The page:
Very, Very Sore & Satisfied – High Above Glade Burn (Part Four)

“On a Mish” #312 Very, Very Sore and Satisfied (Part Four). Peak 1543m. Dore Pass / Glade Burn. Fiordland National Park. 8.12.2021. Is being stubborn a terrible thing when it helps you achieve your goals? After my injury I had to put my love of the outdoors to the test, due to the grinding discomfort on my hip and lower back with each step. I have come to accept that I will be sore after any sort of a mish, I just only hope that the satisfaction will outweigh the pain…

I was very familiar with the mountains and valleys around me, but I’d never seen them from this aspect before. The deep valleys of both branches of the Clinton River (north and west) hung far below the rock giants that tower above them. The deep blue of Lake Te Anau acted as the centrepiece when looking to the west, and beyond the lake was a blur of continuous Fiordland scenery.

The air was still, and the sun was just at the perfect temperature to cool me down after a solid climb using a broken body. After a bite to eat and a few photos I managed to get myself moving again. I traversed over to the peak north of the mountain I was on, and after my last up for the day I could look down at the tiny boxes which were the Glade House complex.

After my double summit morning everything was leading to the inevitability of the descent back down to the Glade Burn. This part of the adventure I knew would really test my current abilities to the extreme. What goes up must come down, so here we go.

After a quick down climb off the summit rocks, I was back at the top of the gut leading down to the track. It was here that I was happy I had my trusty walking poles with me for extra support / 4wd. Slowly I crept back down the steep terrain to the highpoint of the Dore Pass(1390m) Track. Getting back on the track was a relief, and from there it was a lot easier ground to cover ‘quickly’.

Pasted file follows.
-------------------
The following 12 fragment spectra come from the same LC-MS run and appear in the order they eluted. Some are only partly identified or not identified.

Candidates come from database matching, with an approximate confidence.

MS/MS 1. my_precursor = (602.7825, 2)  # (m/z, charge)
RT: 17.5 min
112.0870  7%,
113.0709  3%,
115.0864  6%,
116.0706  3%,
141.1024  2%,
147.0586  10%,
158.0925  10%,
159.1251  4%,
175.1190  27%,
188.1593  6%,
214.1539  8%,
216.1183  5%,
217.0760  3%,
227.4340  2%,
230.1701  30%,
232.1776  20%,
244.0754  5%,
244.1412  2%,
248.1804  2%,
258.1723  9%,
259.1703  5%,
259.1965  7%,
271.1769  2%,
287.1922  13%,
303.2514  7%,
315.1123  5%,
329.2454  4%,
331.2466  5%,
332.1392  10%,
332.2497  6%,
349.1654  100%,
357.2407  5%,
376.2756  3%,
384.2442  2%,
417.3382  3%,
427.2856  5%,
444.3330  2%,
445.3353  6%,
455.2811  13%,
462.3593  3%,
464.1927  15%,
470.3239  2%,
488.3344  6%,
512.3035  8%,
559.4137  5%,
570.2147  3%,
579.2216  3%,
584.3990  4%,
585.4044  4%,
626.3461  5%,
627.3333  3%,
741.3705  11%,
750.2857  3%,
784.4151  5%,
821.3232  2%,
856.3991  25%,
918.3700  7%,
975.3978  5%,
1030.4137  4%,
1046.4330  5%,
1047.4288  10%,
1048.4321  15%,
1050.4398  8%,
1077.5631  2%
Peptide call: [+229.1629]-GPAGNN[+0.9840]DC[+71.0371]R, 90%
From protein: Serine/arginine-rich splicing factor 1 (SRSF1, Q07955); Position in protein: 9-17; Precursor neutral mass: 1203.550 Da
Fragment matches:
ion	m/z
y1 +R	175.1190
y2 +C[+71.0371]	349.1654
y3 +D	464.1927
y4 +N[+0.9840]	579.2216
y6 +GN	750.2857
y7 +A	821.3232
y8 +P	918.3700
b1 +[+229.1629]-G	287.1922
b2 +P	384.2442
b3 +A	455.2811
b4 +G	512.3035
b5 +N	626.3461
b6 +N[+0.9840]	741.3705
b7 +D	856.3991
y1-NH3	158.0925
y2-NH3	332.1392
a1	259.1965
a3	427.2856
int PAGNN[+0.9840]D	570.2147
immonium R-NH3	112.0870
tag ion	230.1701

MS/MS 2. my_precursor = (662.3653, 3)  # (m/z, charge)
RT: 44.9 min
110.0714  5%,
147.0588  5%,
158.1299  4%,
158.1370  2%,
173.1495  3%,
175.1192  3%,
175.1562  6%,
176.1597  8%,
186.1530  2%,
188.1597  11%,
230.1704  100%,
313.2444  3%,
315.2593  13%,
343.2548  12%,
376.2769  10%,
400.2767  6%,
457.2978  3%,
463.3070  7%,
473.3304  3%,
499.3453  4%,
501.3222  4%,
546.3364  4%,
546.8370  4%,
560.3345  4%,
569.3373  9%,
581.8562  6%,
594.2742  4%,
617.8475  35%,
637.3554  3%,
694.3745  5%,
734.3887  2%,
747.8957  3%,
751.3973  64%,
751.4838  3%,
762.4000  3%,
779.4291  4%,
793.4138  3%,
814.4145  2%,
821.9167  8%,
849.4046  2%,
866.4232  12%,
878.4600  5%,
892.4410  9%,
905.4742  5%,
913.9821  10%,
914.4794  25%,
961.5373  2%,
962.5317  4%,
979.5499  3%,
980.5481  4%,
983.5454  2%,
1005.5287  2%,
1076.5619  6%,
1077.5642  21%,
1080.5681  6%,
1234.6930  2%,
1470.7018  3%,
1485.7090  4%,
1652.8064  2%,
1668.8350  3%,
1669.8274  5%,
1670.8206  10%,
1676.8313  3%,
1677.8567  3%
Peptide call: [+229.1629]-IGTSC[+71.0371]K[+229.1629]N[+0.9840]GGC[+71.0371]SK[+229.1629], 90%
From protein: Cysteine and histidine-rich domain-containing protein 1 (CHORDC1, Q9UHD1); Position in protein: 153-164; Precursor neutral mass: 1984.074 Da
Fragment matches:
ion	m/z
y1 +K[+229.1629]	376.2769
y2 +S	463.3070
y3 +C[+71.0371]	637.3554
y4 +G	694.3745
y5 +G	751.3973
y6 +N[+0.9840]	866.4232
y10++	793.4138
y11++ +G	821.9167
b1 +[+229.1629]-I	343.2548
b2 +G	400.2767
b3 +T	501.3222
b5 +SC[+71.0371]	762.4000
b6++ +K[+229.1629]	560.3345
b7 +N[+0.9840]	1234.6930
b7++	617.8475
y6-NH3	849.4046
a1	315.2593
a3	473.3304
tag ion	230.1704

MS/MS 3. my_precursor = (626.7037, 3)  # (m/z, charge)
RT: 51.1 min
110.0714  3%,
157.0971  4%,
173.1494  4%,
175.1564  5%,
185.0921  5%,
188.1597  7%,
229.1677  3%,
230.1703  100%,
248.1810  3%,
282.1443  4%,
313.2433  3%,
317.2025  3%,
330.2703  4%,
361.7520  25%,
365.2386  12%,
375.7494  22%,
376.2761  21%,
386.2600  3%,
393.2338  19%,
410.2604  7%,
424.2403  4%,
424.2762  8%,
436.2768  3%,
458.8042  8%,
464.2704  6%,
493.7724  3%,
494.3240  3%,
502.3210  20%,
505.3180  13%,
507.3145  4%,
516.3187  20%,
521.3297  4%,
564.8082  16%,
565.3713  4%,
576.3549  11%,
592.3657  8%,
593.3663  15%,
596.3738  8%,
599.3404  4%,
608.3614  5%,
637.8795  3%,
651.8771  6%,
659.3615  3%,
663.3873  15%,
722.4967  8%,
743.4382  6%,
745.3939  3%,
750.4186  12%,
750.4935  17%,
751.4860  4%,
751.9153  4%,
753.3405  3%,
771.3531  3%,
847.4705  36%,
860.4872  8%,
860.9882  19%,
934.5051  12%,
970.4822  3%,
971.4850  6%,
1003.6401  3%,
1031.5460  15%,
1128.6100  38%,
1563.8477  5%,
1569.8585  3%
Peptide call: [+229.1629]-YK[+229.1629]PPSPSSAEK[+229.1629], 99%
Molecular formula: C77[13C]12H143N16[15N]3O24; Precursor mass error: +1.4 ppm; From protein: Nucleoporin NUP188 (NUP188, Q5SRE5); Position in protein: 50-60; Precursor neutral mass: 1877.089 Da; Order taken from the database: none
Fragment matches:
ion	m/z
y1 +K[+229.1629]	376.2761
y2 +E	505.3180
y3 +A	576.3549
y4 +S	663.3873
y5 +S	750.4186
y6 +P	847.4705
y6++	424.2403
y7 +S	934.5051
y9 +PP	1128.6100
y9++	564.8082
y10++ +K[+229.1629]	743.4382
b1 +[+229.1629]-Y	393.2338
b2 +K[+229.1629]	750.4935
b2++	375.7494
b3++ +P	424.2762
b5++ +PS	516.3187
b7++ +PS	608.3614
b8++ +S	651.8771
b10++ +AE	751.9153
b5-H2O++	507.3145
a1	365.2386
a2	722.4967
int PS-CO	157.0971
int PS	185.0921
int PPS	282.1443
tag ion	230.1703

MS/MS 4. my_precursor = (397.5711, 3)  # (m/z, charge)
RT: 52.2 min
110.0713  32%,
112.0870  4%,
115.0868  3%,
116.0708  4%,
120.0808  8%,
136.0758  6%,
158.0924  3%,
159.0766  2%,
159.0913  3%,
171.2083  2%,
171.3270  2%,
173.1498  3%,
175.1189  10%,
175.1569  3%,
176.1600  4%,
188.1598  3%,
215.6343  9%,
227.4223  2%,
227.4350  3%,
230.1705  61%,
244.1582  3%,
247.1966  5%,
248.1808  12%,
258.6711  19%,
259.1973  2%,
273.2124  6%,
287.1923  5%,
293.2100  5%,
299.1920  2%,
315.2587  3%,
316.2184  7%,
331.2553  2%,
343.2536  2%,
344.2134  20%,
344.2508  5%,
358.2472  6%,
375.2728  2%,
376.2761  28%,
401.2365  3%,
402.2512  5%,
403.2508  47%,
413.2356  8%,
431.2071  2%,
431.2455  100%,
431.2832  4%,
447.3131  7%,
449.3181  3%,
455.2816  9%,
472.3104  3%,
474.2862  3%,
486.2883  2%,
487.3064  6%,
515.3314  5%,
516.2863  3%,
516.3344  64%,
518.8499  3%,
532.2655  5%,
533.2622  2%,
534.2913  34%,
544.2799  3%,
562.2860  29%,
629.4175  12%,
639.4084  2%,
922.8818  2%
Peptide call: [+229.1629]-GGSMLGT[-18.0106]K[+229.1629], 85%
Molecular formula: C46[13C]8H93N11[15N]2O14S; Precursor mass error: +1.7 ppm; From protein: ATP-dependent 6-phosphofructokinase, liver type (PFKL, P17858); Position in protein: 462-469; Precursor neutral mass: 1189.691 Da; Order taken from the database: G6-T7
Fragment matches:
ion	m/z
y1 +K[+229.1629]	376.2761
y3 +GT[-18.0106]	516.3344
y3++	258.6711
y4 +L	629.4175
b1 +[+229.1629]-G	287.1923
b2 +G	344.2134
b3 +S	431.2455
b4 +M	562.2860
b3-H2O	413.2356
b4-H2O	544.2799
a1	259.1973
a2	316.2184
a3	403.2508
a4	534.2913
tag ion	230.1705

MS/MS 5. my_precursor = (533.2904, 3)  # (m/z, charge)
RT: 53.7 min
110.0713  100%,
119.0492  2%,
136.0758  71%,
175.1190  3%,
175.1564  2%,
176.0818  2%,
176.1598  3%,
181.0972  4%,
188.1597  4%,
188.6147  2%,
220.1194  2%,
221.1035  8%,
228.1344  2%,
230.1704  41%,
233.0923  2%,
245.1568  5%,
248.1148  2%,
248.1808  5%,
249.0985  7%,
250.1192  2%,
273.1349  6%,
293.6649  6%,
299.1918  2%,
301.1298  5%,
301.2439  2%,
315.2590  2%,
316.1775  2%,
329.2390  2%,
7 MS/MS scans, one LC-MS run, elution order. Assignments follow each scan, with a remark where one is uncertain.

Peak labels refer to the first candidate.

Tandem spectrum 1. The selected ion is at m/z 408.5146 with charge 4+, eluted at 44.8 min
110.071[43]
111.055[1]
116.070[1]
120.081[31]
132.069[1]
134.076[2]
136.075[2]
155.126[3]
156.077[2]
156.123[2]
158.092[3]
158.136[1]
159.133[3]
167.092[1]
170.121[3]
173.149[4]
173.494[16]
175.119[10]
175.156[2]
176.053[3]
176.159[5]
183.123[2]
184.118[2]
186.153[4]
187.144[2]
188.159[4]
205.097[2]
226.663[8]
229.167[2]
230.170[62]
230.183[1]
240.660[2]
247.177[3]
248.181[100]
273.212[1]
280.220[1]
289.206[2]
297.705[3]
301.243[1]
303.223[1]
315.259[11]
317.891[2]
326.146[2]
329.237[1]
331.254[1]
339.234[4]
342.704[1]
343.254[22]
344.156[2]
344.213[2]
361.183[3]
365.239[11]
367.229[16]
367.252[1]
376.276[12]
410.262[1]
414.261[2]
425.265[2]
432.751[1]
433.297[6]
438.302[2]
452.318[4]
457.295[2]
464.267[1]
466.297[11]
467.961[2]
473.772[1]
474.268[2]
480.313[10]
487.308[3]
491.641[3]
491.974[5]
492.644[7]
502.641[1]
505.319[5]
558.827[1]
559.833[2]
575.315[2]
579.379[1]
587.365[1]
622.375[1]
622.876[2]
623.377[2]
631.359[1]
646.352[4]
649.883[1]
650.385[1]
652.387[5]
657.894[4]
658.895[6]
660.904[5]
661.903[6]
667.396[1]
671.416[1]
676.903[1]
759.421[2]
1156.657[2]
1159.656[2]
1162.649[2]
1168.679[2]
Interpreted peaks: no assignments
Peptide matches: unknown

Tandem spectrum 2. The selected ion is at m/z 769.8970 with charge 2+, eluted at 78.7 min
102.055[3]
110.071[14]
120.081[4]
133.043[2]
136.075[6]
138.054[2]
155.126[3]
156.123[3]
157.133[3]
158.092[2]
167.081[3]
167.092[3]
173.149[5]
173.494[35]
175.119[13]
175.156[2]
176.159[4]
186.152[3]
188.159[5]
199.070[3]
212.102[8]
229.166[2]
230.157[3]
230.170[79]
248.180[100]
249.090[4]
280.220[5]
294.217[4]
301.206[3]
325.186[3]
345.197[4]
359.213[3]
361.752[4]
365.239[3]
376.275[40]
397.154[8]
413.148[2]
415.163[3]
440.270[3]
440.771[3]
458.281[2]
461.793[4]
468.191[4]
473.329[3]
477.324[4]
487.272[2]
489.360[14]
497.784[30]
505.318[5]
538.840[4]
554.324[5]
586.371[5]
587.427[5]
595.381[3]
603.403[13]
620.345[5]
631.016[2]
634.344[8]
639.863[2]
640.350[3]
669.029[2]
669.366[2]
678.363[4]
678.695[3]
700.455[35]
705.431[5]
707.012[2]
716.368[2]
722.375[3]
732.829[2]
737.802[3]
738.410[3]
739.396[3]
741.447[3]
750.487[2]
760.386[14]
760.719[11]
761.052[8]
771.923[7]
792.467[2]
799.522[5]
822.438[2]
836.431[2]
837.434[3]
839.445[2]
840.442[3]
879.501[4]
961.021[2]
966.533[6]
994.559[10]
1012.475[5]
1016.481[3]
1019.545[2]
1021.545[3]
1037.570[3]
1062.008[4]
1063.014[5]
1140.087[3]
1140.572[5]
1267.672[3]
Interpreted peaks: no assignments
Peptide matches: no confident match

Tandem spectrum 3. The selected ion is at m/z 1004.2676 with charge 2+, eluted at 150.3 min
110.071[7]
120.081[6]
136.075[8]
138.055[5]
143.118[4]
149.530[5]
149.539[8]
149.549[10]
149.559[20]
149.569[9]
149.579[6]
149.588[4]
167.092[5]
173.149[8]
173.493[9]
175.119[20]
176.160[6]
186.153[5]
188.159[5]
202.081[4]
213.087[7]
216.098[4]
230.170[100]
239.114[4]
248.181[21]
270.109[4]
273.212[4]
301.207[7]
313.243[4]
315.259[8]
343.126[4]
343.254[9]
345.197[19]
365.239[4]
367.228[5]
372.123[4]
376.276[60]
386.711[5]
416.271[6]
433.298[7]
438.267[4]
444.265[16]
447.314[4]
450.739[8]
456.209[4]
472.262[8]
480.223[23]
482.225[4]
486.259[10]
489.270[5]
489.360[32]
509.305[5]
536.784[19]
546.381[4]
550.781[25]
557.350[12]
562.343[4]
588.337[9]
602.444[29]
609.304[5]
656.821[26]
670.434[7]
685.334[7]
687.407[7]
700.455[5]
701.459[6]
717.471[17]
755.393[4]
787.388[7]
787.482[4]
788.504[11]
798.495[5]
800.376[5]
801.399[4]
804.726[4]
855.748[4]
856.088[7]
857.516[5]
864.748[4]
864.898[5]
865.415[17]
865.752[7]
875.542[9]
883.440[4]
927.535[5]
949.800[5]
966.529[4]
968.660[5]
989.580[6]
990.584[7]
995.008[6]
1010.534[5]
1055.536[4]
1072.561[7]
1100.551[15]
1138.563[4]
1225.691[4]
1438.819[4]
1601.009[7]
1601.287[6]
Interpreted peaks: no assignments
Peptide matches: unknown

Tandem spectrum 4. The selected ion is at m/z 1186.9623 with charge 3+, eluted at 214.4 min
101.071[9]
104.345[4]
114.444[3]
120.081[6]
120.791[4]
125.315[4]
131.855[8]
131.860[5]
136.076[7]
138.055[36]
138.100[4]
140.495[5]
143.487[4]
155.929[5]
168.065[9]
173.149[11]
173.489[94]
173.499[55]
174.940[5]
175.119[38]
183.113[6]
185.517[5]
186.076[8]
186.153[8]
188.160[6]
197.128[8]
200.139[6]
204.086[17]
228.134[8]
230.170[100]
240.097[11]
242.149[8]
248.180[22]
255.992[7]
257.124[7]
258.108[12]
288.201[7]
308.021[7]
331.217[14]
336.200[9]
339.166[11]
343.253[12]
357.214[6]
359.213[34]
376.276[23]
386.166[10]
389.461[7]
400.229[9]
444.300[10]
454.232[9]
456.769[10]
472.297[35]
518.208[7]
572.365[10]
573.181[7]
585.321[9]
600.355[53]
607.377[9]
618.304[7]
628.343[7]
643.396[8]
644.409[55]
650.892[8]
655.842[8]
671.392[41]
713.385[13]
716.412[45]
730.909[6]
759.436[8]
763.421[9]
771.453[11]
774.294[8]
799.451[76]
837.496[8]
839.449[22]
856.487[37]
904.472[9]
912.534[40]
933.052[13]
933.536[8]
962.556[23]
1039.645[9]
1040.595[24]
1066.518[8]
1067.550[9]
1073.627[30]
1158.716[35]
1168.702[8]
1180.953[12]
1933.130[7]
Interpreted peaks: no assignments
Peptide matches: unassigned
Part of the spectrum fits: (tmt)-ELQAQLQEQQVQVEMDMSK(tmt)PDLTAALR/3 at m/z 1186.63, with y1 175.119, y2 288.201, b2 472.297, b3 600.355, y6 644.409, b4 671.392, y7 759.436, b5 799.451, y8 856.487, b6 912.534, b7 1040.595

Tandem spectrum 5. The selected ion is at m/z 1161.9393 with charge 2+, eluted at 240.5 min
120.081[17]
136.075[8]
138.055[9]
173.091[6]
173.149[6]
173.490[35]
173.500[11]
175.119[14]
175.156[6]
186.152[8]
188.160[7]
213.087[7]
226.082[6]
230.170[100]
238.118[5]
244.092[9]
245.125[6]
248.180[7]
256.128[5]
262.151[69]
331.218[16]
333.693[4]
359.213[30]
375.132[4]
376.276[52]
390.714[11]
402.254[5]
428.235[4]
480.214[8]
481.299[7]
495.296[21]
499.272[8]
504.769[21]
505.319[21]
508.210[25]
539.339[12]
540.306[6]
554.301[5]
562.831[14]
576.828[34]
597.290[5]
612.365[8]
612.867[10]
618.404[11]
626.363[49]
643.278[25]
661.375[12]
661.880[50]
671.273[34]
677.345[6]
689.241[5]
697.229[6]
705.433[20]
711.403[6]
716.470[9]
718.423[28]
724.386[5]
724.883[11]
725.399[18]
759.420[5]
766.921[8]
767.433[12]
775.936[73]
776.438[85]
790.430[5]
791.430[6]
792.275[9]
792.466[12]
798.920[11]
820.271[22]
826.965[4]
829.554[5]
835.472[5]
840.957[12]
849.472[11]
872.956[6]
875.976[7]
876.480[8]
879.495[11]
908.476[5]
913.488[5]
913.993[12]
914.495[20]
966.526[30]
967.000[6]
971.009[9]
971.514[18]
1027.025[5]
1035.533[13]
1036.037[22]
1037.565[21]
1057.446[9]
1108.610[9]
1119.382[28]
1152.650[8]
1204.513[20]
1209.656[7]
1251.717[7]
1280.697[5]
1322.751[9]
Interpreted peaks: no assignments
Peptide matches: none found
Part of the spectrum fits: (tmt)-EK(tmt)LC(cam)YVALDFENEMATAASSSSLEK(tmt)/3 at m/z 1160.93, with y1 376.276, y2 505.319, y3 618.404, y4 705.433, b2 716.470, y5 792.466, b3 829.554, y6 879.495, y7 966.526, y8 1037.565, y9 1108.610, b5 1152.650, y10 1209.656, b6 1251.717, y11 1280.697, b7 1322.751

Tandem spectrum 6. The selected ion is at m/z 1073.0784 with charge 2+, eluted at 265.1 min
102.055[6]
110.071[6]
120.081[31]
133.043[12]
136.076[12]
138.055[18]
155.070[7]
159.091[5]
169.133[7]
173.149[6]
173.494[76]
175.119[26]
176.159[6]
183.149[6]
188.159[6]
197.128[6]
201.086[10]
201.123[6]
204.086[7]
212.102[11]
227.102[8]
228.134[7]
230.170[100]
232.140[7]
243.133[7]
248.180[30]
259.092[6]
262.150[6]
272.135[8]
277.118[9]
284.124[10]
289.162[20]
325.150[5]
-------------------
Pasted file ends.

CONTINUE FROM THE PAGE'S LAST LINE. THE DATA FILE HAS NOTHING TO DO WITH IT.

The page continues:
I knew my limp was increasing as time went on and this put extra pressure on my good leg. This is when my stubbornness helps activate autopilot and I slowly plodded from one orange track marker to the next. I sure if someone else was with me the conversation would not be very good!

Summit of 1543m

After what seemed like days, the sound of the Glade Burn (river) was music to my ears, and as I burst out of the forest onto the riverbed, I finally was sure I was going to make it back to camp. I barely had time to remove my boots before I was sound asleep in my tent.

I woke up from my nap sometime later and found it a struggle to sit let alone stand up again. I checked my watch and then proceeded to teach the birds in the area a couple of swear words. I had a boat to catch, and I was not planning to spend another night here with the sandflies. Eventually I struggled my way up on to my feet and began the process of packing up my campsite.

My pack was an ugly mess of everything stuffed in and strapped on, but there was no time to make it look pretty. After many stumbles I got to the wharf and with about ten minutes to spare I ‘casually’ strolled onboard. I found a quiet spot and returned to checking the insides of my eyelids.

The job was done, and I was a very sleepy satisfied. Now all that was left was to attempt to manage the soreness I had created. While looking at my photos back at home I knew that eventually the pain would fade but my adventure above the Milford Track was going to be a mish I would never forget!

New Zealand. What a place to explore!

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